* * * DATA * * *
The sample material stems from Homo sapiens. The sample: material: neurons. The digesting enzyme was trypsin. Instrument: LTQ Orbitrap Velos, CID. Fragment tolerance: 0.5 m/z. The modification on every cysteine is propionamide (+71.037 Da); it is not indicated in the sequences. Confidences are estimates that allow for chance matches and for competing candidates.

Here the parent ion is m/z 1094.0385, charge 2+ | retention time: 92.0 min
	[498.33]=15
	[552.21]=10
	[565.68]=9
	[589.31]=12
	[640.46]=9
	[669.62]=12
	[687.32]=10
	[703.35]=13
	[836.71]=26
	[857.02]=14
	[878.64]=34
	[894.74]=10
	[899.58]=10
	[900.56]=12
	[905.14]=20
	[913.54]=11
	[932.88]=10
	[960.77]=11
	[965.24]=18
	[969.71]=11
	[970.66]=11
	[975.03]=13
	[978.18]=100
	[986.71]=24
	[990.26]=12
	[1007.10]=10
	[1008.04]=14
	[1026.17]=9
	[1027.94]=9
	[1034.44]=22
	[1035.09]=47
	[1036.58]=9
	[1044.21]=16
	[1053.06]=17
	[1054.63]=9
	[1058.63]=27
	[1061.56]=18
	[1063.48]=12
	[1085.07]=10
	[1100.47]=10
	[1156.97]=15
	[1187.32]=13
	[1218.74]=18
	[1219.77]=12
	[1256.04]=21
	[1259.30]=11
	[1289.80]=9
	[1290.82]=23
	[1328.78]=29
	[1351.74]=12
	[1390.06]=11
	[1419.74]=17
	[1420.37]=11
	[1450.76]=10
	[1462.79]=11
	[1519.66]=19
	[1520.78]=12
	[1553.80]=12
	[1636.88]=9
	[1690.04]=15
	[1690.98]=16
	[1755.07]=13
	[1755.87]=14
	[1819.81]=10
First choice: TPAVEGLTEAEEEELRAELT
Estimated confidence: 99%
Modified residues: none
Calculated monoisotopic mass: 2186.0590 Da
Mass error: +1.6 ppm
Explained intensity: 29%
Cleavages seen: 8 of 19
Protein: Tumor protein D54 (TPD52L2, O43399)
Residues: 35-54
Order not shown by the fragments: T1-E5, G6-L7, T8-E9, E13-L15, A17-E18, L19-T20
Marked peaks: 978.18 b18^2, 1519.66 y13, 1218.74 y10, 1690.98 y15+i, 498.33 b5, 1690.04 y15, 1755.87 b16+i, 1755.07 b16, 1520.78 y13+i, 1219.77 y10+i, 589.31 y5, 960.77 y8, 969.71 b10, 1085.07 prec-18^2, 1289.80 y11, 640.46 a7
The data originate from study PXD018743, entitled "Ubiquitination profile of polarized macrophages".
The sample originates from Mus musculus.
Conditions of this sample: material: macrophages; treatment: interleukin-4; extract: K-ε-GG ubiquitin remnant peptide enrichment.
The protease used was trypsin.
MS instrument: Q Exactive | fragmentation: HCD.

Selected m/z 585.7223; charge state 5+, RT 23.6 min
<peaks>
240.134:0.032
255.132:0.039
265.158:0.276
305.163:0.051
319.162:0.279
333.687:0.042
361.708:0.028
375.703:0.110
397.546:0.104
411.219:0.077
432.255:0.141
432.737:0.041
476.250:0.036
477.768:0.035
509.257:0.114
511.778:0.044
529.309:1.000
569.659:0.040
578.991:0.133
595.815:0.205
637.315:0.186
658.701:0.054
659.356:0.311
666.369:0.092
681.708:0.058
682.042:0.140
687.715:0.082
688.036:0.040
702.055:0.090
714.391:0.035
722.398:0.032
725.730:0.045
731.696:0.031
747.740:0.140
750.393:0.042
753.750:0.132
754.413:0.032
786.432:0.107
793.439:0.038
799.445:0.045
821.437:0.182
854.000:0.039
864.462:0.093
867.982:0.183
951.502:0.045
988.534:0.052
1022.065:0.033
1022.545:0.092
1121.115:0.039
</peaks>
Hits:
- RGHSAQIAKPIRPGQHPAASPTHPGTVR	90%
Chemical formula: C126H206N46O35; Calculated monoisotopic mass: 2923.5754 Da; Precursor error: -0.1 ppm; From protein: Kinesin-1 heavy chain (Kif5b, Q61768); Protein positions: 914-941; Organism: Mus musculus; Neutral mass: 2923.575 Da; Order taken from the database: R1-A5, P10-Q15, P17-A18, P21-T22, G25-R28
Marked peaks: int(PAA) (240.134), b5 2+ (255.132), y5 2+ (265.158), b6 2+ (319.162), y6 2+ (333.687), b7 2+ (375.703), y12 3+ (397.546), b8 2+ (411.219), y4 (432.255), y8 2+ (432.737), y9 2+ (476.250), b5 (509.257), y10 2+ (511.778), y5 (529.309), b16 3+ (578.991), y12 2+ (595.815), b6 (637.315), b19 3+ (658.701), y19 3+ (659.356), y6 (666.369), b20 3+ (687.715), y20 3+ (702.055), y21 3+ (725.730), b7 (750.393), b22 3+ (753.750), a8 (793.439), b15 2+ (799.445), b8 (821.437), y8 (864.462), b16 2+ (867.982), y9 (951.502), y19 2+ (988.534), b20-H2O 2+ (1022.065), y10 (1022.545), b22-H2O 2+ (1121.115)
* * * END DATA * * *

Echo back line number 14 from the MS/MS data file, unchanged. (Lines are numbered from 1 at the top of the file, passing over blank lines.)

	[894.74]=10